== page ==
Don’t think twice, it’s all right

Don’t think twice, it’s all right

Posted on 19 June 2015

"Here the Greek government will likely be presented with a “take it or leave it” Service Level Agreement..."

“When your rooster crows at the break of dawn. Look out your window and I’ll be gone. You’re the reason I’m trav’lin’ on. Don’t think twice, it’s all right.” – (Bob Dylan)

European equities remain attractive

Both Greece and her creditors may well see themselves as the victim in Bob Dylan’s famously world weary ode to the breakup. Where ever the fault lies, at the time of writing, the prospects of a deal to tide Greece over until negotiations for the next bail out begin seem increasingly remote. Even so, we continue to believe that clients will be well served over the next 6 – 12 months by placing some of their investment faith in both continental European stocks and their US counterparts. We explore the reasons for this continuing stance in more detail below.

What is going on?

Fears that Greece and her creditors are going to fail to reach the deal necessary to get them to negotiations for the third Greek bailout in time have grown over the last week amidst increasingly acrimonious comments from both sides of the negotiating table. Capital markets outside of Greece have remained eerily calm in the face of this uncertainty; however we suspect that this may not remain the case in the event the two sides fail to reach an agreement imminently.

How much time do they have to reach an agreement?

It’s hard to be precise on this, but within this calculation is the need to factor in some of the institutional constraints on the Euro group side. In order to extend the current bailout, Euro group parliaments will need roughly one working week.  It is then a matter of looking at the upcoming repayment schedule for the Greek government and deciding when those repayments will likely become too onerous to meet. In terms of the schedule, you have the rolled up IMF payment of €1.6bn at the end of June, Treasury bill repayments on 10th and 17th July and then two bonds totalling €3.5bn due to the ECB on the 20th July. For many, it is the ECB repayment that represents the likely hard deadline, based on the assumption that the Greek government may just about be able to cobble together sufficient resources to meet both the rolled up IMF repayment and the Treasury bills due in July.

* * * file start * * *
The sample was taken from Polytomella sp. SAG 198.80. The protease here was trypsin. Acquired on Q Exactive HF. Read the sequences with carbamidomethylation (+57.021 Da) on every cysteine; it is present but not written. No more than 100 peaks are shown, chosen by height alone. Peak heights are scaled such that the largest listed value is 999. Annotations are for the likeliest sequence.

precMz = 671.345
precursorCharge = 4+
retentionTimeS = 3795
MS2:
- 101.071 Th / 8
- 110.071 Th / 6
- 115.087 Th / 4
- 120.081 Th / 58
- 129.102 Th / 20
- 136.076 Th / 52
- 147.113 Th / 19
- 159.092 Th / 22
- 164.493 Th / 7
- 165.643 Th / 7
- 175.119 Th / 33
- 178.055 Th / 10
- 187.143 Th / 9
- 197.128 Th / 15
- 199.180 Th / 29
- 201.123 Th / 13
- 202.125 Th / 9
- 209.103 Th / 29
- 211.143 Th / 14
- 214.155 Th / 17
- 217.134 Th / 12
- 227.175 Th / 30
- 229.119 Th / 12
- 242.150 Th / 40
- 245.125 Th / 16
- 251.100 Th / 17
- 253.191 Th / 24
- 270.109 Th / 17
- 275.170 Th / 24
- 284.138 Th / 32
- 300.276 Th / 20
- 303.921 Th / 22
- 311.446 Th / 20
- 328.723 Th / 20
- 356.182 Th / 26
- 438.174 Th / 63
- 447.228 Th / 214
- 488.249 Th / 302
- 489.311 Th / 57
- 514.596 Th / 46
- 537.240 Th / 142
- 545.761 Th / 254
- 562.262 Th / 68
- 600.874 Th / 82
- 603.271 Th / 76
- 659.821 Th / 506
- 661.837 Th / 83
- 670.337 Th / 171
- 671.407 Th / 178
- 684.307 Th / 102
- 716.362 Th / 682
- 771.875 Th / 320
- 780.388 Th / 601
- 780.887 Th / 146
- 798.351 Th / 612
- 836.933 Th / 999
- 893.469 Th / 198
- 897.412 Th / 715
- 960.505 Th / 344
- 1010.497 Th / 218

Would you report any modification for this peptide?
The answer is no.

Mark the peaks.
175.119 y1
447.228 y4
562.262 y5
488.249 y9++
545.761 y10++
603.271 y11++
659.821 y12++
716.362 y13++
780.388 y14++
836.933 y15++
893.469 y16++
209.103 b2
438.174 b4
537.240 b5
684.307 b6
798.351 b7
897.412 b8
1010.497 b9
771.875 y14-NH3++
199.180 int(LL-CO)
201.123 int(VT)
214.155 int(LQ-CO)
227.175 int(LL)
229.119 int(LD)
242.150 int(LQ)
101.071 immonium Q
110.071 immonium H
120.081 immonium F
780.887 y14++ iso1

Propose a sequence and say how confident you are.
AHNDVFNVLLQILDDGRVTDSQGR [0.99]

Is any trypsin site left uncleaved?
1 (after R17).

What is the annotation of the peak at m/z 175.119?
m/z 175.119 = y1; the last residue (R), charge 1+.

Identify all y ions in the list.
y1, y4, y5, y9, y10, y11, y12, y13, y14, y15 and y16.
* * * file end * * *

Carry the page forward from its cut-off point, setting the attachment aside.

However, our necessarily more conservative assumption is that the Greek government will be unable to make the first hurdle, the rolled up IMF payment, preferring instead to use any available funds to pay domestic pensions and wages. Based on this assumption, and adding in the week necessary to allow for those aforementioned institutional constraints in the Euro area, Monday looks a likely deadline for a deal to be struck between Greece and her creditors.

What next?

Rumours that an extraordinary summit of the heads of state would be called in a last ditch attempt to get Greece to agree to a deal have materialised, with this meet now seemingly scheduled for Monday. Here the Greek government will likely be presented with a “take it or leave it” Service Level Agreement (SLA) by the institutions. This SLA will likely look substantially similar to the proposals drawn up by the institutions a week ago.

Most still agree that Greek Prime Minister, Alexis Tsipras, is still eager to cut a deal, in spite of some of his domestic posturing. Domestic support for Euro area membership remains strong according to the latest polls and Mr Tsipras reportedly has understandable concerns about the economic and political ramifications of having to install capital controls in the absence of such a deal. This still suggests to us that it is just about more likely than not that we will see agreement, potentially late on Monday or in the early hours of Tuesday morning.

William Hobbs, Head of Equity Strategy, Europe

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